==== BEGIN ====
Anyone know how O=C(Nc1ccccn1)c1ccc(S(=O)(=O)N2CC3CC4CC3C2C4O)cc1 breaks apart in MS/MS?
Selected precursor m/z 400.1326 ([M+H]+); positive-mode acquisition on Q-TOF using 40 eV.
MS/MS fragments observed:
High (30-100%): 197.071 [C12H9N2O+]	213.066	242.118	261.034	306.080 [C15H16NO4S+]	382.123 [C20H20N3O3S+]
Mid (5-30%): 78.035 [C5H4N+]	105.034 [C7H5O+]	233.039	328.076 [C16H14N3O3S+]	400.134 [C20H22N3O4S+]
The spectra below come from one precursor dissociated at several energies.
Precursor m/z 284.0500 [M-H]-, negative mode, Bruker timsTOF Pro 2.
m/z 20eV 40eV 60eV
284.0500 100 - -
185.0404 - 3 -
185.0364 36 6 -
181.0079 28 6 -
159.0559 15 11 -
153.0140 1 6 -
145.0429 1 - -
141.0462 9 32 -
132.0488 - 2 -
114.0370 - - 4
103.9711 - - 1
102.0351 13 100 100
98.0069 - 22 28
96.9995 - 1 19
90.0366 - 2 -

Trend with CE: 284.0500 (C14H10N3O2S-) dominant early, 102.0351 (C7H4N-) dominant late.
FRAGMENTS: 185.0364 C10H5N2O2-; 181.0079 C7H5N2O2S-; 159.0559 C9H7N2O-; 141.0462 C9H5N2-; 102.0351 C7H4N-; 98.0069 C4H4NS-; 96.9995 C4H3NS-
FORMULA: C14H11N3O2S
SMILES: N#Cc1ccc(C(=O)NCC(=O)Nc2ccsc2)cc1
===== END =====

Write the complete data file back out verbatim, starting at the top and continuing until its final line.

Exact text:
Anyone know how O=C(Nc1ccccn1)c1ccc(S(=O)(=O)N2CC3CC4CC3C2C4O)cc1 breaks apart in MS/MS?
Selected precursor m/z 400.1326 ([M+H]+); positive-mode acquisition on Q-TOF using 40 eV.
MS/MS fragments observed:
High (30-100%): 197.071 [C12H9N2O+]	213.066	242.118	261.034	306.080 [C15H16NO4S+]	382.123 [C20H20N3O3S+]
Mid (5-30%): 78.035 [C5H4N+]	105.034 [C7H5O+]	233.039	328.076 [C16H14N3O3S+]	400.134 [C20H22N3O4S+]
The spectra below come from one precursor dissociated at several energies.
Precursor m/z 284.0500 [M-H]-, negative mode, Bruker timsTOF Pro 2.
m/z 20eV 40eV 60eV
284.0500 100 - -
185.0404 - 3 -
185.0364 36 6 -
181.0079 28 6 -
159.0559 15 11 -
153.0140 1 6 -
145.0429 1 - -
141.0462 9 32 -
132.0488 - 2 -
114.0370 - - 4
103.9711 - - 1
102.0351 13 100 100
98.0069 - 22 28
96.9995 - 1 19
90.0366 - 2 -

Trend with CE: 284.0500 (C14H10N3O2S-) dominant early, 102.0351 (C7H4N-) dominant late.
FRAGMENTS: 185.0364 C10H5N2O2-; 181.0079 C7H5N2O2S-; 159.0559 C9H7N2O-; 141.0462 C9H5N2-; 102.0351 C7H4N-; 98.0069 C4H4NS-; 96.9995 C4H3NS-
FORMULA: C14H11N3O2S
SMILES: N#Cc1ccc(C(=O)NCC(=O)Nc2ccsc2)cc1